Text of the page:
Amendment 7 is the poison-pill amendment added by our glorious state legislature in an effort to preemptively undo the effects of Amendments 5 and 6. Today a judge in Tallahassee held that Amendment 7 is too confusing and misleading to be on the ballot. See The Jacksonville Observer, Judge Yanks Redistricting Amendment from Fall Ballot, for more. (The headline is misleading: Amendment 7 is better thought of as the anti-redistricting amendment.)
It's important to understand just how raw a move Amendment 7 is. Florida is a state that is, most of the time, pretty finely balanced between Republicans and Democrats — we were, after all, the ultimate 50/50 state in the Bush-Gore election. But our state electoral districts are heavily gerrymandered to produce an overwhelming Republican majority.
As a result, the only way in which progressive legislation ever happens here is by referendum. That was, for example, how we got the maximum class size amendment passed. (Jeb Bush and other GOP leaders then spent years trying to repeal or undermine it, but generally failed.)
The referendum process is far from perfect, and may even discomfit those small-r republicans who see republican virtue in representative processes and demotic danger in direct democracy, but it has on balance been good for Florida. (See Of Pigs and the Ballot Box.) It was, therefore, particularly unfortunate — but in no way surprising — that Florida Republicans recently managed to enact a constitutional amendment requiring a super-majority for all future amendments.
Florida progressives then decided to attack the root cause of our electoral problems by putting two amendments on the ballot which would eliminate gerrymandering by requiring rational and compact districts. Amendments 5 and 6 — the result of a popular campaign to attract the large required number of signatures — may not be perfect, but they're pretty good. There were certainly good enough to frighten Tallahassee politicians. In fact, from afar it seems the state political establishment panicked. Sadly, this panic was not limited to the State's GOP but also included entrenched Democrats in minority districts who knew that their electoral prospects would be harmed if black voters were no longer lumped together in a small number of political ghettos but instead distributed more rationally according to political and geographic boundaries.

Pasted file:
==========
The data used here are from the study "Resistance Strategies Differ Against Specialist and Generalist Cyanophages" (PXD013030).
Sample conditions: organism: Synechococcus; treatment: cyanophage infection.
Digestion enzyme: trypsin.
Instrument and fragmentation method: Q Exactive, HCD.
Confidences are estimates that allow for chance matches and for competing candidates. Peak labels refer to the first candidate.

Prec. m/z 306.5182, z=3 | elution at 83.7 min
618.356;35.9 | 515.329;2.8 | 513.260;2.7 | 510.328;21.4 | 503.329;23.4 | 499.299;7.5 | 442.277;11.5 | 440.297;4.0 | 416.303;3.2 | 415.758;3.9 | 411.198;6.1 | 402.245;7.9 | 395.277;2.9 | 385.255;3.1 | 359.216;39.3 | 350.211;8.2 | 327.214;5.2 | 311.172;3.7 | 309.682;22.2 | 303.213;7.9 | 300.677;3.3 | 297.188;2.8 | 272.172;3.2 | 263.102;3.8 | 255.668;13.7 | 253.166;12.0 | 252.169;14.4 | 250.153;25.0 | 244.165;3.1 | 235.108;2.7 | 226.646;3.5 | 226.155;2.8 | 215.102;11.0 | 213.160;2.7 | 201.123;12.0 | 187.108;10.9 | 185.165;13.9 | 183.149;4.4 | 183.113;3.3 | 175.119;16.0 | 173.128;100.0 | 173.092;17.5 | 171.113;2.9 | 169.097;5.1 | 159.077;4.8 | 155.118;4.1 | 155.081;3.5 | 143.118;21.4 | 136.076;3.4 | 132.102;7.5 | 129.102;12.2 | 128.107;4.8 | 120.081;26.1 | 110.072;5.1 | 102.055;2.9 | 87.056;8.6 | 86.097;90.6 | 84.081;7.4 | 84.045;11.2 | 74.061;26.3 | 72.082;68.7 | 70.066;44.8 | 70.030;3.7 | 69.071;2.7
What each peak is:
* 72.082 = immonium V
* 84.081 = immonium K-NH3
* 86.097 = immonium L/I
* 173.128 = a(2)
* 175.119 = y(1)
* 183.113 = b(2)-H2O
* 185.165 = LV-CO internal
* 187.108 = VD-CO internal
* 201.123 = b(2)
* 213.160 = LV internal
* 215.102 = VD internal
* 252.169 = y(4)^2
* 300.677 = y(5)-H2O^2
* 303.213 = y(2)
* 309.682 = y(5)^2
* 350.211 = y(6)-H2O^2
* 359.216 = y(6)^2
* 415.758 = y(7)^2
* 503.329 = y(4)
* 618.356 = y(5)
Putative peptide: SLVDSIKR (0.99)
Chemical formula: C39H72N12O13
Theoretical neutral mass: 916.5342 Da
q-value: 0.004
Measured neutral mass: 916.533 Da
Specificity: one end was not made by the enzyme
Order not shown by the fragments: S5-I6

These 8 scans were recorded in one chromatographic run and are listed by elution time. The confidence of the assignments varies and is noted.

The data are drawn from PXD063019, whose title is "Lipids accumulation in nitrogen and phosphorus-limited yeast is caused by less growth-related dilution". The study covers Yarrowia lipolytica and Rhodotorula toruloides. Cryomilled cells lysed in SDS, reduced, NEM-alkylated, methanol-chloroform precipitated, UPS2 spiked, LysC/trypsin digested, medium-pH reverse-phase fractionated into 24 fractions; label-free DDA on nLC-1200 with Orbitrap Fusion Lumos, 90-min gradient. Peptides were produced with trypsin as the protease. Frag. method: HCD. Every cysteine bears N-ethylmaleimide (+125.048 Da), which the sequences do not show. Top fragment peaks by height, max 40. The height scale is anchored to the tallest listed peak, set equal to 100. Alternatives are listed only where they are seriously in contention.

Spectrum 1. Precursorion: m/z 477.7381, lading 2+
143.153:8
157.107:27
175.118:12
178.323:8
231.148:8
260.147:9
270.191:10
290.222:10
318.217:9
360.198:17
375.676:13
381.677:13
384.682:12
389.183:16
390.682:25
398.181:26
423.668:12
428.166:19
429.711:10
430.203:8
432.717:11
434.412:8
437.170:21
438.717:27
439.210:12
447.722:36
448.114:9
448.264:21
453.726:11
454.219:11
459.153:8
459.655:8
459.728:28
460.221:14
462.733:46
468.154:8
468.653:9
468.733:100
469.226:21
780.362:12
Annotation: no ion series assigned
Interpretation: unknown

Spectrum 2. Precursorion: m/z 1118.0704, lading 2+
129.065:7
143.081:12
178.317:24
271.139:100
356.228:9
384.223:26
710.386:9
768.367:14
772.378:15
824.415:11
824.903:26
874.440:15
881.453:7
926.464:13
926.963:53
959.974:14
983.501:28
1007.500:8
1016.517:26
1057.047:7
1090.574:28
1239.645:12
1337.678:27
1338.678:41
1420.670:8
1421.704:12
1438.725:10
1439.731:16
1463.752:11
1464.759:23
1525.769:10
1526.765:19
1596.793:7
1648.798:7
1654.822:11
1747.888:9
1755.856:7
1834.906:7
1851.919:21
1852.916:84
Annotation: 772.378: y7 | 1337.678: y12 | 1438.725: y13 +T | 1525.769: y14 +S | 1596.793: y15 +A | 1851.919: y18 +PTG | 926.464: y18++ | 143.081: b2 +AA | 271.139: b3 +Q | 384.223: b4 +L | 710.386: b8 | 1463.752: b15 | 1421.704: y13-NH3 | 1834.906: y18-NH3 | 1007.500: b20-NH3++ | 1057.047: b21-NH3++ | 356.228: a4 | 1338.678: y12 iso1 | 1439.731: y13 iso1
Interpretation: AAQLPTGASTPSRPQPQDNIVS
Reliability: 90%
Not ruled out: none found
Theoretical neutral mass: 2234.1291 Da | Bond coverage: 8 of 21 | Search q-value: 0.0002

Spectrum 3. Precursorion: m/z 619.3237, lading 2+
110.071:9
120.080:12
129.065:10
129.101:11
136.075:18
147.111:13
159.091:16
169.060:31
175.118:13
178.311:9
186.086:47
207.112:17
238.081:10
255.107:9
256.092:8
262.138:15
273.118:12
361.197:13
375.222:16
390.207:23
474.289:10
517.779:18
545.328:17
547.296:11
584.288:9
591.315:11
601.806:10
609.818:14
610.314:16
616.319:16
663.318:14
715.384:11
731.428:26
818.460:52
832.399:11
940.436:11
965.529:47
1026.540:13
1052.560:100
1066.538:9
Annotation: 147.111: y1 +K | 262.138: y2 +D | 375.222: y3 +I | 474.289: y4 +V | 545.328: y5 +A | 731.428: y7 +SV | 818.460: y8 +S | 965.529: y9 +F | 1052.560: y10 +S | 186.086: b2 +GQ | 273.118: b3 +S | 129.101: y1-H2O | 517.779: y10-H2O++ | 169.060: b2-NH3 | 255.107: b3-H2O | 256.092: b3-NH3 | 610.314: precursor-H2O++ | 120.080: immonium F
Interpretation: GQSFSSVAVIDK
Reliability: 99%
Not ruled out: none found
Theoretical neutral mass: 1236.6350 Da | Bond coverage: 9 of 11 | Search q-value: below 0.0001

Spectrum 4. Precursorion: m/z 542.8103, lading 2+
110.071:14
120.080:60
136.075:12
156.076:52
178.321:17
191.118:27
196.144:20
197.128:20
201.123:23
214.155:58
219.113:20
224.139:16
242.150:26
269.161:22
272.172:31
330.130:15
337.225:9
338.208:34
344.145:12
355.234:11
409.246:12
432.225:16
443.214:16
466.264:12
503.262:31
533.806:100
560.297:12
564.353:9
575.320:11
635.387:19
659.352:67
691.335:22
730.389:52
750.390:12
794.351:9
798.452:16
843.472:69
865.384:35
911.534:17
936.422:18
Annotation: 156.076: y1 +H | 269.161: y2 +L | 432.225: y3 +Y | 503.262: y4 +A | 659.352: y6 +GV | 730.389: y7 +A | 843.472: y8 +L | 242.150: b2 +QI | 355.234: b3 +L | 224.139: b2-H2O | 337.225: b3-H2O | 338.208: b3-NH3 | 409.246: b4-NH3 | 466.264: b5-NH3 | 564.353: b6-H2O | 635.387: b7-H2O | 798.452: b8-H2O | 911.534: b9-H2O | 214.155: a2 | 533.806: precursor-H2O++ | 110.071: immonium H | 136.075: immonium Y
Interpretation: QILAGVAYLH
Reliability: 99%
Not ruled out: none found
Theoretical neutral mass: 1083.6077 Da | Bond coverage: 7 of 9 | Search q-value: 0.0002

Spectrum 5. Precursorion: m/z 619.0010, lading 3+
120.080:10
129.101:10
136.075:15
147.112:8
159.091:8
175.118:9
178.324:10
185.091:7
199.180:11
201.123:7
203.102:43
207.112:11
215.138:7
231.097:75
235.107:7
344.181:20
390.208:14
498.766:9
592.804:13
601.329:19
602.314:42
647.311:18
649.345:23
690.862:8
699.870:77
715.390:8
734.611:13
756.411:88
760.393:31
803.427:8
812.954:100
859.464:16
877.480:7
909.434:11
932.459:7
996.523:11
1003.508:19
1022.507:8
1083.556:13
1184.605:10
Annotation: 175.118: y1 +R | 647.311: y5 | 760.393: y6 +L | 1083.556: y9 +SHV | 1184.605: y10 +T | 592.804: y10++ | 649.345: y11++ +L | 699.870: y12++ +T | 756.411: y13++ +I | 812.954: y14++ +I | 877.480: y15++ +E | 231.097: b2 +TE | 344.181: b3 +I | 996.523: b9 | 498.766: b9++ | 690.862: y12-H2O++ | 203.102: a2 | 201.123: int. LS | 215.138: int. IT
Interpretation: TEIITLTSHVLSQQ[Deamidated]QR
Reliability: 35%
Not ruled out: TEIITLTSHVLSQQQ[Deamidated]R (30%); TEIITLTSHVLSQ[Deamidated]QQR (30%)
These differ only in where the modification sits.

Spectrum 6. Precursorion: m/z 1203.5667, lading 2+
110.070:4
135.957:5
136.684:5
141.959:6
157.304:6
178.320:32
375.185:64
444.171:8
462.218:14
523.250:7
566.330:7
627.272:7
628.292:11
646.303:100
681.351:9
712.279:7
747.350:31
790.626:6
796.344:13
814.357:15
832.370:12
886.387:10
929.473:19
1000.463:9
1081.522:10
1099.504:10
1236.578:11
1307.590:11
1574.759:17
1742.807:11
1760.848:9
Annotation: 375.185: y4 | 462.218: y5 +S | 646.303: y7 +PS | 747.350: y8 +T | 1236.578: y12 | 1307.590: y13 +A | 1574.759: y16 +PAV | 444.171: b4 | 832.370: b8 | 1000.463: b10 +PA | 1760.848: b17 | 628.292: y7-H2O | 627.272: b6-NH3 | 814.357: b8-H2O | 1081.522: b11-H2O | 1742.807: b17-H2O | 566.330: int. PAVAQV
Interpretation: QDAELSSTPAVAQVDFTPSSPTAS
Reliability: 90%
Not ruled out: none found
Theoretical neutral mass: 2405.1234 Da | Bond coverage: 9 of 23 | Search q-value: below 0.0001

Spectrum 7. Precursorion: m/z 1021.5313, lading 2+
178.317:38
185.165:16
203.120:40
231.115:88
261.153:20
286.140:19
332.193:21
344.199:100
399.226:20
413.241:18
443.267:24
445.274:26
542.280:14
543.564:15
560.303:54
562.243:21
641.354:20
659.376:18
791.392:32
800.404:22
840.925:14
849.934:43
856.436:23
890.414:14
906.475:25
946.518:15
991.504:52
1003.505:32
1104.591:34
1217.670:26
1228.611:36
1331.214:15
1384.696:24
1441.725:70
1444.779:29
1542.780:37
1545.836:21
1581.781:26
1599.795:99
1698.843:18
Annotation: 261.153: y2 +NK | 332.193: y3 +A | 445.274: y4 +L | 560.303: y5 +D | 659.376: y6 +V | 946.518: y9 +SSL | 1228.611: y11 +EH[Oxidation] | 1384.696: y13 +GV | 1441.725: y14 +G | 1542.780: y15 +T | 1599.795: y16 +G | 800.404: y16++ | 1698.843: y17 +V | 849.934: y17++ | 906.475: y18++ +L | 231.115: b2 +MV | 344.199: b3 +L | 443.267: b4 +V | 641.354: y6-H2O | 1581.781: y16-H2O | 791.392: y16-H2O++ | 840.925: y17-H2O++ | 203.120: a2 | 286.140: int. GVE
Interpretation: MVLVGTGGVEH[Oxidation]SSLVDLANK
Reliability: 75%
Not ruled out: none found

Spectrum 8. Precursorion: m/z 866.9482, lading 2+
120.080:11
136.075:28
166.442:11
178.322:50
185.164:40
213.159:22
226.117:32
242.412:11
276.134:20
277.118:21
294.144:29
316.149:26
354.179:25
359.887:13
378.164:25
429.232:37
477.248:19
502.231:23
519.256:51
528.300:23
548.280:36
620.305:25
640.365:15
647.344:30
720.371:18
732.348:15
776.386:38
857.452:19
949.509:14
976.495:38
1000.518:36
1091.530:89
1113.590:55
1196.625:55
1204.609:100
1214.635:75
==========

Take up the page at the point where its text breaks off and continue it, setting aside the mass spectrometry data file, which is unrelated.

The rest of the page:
The result was Amendment 7, surely one of the most undemocratic ideas to emanate from Tallahassee in some time. Not even willing to wait to see the results of the popular vote — perhaps they knew what was coming? — our legislators voted to put a poison pill on the ballot which, were it to pass, would largely if not totally undo the effects of the two amendments on the ballot before it. In other words, in response to state constitutional amendments placed on the ballot as a result of a signature campaign, legislators voted to have a counter-amendment designed to keep the current undemocratic structure, and not incidentally keep themselves in power.
I have not yet read the judge's decision. It is certain to be appealed, and will almost certainly end up in the Florida Supreme Court. I hope he is right. There is no question that Amendment 7 is a sneaky trick and an insult to democracy. Kudos to the League of Women Voters and the NAACP who brought this suit and are fighting for all of us.